Particle size is a vitally important variable in the ensuring the performance and efficacy of many pharmaceutical products.
For example, it plays a key role in controlling the dissolution and solubility characteristics of solid or suspension delivery systems, thereby impacting on bioavailability of active ingredients. Particle size also plays a role in precipitation from suspension: in general, finer particles make for a more stable suspension. That said, the balance of the repulsive and attractive forces that exist between particles are also a factor. Where the particles have little or no repulsive force then this will lead to aggregation.
Particle Size Analysis
These are just a couple of examples of how particles affect product performance. There are many others, and understanding the impact of particles is clearly important in the development of drug formulations/specifications, and in any investigation of problems.
To further this understanding, the laboratory can employ several methods and techniques, all of which can give useful information on their own, but which are often more potent when employed in combination.
Laser diffraction is a reliable measurement technique for performing particle size analysis and is the sizing technique of choice for quality control (QC) in many sectors. That said, particle size data alone may be insufficient to either fully characterise or define a material. Shape may be just as important, and as imaging technology has become more freely available the influence of shape on performance has become increasingly well-appreciated. Imaging can come into play in detailed development work, more insightful troubleshooting and root cause analysis – helping to explain what really went wrong with a batch. Where two samples behave differently but are classified as identical by size analysis, the shape of the particles may hold the key.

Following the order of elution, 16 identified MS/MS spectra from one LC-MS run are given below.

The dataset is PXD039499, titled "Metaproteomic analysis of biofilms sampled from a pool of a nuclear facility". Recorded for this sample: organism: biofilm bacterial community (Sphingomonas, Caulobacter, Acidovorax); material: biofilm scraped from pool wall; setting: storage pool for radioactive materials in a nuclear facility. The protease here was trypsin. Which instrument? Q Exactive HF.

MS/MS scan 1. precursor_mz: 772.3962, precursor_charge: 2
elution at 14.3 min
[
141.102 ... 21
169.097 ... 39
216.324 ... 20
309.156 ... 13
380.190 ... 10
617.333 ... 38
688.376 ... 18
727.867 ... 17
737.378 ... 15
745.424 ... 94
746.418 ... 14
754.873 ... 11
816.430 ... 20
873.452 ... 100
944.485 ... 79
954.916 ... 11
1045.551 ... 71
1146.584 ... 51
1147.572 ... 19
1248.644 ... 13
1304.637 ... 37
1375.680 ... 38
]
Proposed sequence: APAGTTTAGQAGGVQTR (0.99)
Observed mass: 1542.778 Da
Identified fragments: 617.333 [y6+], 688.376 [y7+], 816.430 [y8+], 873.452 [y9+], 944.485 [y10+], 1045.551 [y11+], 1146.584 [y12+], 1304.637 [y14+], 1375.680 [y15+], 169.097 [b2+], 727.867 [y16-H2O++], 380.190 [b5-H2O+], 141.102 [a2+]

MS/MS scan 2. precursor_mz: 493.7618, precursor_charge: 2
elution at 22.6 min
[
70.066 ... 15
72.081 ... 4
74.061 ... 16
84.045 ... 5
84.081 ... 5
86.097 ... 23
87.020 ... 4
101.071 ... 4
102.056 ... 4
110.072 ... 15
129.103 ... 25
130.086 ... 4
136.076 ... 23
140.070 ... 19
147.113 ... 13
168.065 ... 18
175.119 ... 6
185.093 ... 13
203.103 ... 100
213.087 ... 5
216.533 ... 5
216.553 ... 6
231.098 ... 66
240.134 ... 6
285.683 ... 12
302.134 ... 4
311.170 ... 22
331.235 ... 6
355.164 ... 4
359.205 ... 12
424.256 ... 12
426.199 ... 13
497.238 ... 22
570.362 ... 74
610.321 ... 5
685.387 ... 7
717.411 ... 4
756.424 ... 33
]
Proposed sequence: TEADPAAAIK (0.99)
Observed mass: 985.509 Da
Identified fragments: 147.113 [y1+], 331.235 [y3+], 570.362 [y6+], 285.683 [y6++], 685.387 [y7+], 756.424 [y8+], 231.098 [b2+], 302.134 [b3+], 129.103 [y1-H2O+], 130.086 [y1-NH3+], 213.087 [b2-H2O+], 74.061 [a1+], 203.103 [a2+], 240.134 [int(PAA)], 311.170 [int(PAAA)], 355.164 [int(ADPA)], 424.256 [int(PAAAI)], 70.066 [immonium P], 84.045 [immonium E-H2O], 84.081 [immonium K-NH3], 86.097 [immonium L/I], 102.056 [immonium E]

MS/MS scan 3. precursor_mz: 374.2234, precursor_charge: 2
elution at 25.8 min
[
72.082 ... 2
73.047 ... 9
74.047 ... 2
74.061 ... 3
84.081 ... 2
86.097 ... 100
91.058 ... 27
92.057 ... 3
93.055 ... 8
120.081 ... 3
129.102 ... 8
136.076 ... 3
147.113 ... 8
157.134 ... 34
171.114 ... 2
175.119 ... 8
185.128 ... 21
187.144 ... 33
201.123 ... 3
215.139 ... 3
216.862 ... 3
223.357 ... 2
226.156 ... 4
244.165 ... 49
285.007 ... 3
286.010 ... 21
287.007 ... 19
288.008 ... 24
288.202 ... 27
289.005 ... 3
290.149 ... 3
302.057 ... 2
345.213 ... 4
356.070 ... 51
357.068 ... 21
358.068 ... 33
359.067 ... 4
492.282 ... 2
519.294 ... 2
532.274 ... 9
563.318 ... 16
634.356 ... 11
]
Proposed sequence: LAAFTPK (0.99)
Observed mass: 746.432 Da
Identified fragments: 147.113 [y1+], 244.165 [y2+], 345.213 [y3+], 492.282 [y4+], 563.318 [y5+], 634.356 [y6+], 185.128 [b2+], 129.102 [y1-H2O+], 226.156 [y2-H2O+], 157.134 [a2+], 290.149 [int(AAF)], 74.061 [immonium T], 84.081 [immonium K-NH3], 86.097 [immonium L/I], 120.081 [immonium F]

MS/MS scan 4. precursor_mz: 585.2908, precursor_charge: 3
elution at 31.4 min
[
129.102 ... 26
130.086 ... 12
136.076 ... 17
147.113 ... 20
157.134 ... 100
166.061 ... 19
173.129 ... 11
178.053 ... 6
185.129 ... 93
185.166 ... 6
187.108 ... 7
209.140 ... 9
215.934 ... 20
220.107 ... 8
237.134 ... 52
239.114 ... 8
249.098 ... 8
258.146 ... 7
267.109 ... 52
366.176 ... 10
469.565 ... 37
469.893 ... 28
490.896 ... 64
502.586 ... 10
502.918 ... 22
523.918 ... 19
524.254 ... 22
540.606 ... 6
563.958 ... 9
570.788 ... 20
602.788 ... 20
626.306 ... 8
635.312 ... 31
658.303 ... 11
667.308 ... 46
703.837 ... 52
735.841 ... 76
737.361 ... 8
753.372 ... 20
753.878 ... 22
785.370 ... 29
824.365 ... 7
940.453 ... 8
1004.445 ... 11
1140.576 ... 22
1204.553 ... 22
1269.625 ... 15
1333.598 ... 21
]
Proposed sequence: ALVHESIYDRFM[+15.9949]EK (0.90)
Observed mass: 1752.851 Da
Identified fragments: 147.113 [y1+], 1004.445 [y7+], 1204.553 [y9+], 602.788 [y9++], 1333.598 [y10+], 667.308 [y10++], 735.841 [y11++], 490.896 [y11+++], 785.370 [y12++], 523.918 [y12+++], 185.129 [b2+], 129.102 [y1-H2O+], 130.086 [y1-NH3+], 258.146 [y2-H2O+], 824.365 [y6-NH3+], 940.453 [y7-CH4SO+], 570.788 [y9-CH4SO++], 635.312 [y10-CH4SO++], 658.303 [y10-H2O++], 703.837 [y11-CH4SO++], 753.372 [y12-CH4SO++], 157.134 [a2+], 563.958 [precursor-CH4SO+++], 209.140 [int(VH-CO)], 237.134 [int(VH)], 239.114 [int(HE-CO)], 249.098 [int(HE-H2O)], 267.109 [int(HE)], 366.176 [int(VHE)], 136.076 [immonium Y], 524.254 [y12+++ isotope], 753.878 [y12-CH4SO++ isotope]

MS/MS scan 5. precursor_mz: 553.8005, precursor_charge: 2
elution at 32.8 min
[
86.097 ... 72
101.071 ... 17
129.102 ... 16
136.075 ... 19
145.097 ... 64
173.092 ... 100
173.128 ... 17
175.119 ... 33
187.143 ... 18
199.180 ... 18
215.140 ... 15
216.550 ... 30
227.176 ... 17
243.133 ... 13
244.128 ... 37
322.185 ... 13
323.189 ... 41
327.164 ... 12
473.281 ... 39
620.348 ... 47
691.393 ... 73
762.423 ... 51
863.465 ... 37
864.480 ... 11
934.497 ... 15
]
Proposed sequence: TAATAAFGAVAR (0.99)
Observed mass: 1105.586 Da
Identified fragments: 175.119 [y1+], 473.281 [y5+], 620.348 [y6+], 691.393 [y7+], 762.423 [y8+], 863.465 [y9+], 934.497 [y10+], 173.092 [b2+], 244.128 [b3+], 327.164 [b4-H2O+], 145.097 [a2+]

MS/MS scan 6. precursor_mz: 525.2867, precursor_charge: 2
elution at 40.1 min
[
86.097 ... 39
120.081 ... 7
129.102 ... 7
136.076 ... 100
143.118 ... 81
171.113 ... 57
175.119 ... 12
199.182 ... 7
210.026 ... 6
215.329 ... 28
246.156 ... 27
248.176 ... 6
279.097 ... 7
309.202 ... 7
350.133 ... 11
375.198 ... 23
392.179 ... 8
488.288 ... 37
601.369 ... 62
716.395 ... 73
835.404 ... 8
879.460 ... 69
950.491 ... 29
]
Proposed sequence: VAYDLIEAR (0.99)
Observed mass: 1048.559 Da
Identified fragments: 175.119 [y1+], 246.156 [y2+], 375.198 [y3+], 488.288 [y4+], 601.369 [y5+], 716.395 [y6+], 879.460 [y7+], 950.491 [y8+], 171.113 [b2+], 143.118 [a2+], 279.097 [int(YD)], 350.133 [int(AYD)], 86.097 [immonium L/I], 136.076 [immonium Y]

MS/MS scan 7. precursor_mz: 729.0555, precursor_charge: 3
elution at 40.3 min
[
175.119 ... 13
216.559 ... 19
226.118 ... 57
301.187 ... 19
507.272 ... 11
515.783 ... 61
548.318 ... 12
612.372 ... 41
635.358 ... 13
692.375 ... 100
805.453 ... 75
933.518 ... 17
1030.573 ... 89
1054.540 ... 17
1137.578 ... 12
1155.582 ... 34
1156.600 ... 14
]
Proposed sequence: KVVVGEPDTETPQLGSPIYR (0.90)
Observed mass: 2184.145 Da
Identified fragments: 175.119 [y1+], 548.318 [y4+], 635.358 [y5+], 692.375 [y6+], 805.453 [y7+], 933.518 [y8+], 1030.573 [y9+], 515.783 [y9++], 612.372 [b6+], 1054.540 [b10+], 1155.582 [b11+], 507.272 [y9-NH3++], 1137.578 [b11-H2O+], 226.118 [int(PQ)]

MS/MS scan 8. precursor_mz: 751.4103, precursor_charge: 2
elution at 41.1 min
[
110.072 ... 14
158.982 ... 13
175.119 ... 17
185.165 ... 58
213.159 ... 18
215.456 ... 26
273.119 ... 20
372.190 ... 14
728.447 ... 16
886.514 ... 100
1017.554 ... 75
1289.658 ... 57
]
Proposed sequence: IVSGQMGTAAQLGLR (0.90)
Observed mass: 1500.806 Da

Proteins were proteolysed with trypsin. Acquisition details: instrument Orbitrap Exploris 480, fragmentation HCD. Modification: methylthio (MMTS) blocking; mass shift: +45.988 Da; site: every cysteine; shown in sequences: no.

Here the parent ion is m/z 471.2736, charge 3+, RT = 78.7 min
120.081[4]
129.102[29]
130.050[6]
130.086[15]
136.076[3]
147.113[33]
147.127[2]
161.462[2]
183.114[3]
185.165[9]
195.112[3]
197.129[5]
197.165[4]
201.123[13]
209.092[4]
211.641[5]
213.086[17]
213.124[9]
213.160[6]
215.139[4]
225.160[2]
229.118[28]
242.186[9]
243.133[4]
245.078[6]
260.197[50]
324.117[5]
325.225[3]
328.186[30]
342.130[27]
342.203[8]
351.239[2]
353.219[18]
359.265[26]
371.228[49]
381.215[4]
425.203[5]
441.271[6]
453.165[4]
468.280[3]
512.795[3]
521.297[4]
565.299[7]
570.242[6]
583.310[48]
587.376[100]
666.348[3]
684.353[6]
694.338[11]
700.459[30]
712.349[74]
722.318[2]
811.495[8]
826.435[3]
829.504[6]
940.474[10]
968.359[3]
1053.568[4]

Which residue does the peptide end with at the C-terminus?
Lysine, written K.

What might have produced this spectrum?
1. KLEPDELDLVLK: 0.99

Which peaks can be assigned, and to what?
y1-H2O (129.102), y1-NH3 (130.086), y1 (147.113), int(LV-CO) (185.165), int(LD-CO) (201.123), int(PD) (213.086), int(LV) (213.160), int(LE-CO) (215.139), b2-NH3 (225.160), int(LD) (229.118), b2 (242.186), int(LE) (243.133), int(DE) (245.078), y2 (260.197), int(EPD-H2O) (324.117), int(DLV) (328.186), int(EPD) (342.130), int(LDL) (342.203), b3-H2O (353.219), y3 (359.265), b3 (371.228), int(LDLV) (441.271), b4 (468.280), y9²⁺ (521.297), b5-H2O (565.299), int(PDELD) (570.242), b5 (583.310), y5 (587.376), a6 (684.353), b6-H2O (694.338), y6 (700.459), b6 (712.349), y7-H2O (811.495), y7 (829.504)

Though a more lengthy procedure than laser diffraction, imaging, in which size data is overlaid with statistically relevant information about shape, is much faster than manual microscopy. Importantly, it is possible to obtain data for tens of thousands of particles in minutes. Parameters such as circularity, convexity and elongation can be defined and used to precisely define the shape distributions of a particle population.
The integration of spectroscopy into imaging systems adds a further dimension to automated image analysis. With the addition of Raman spectroscopy, for example, particles may be characterised in terms of size, shape, and chemical composition.
Microscopy and its associated analytical capabilities are very valuable additions to the particle characterisation armoury. Foreign materials, for example, are a specific sub-class of particle that are always unwelcome, but sadly not so uncommon. Microscopy plays a valuable role in foreign material identification, especially when X-ray diffraction (EDX) capabilities are linked to the scanning electron microscope to obtain data on chemical composition. Similarly, this kind of analysis can be useful in assessing the quality of mixing of two ingredients within a tablet.
Whilst SEM with EDX is useful for looking at 'heavy' elements, infrared imaging microscopy can be used to analyse the distribution of organic molecules/particles in complex mixtures such as tablet formulations and sediments.
The flow properties of products can be substantially modified through the manipulation of particle size, distribution and shape, and there are sound reasons for pharmaceutical formulators to want to do this. With medicines that are suspensions, for example, viscosity may be controlled to prevent settling during storage. Viscosity is also a key parameter for nasal sprays. Here, the viscosity of the formulation influences the droplet size produced by a specific device.
In early phase development it is critical to investigate whether or not particles of the proposed new active will dissolve in the body. Using methods specified in the pharmacopoeia one can mimic the environment of the mouth and gut, and determine where in the GI tract an active is likely to dissolve, and potentially whether it is worth pursuing. One might also investigate if particle size within the finished product has an impact on release rates.
There are many reasons to want to establish, measure and monitor particle characteristics. Many techniques are available that might usefully be applied to obtain the required information. In choosing between these, one must remain aware that answers provided by different techniques to essentially the same question may differ somewhat. However, with care and expertise there is much that can be learned about the particles in pharmaceutical products, and the effect of particle size and morphology on the performance of the end product.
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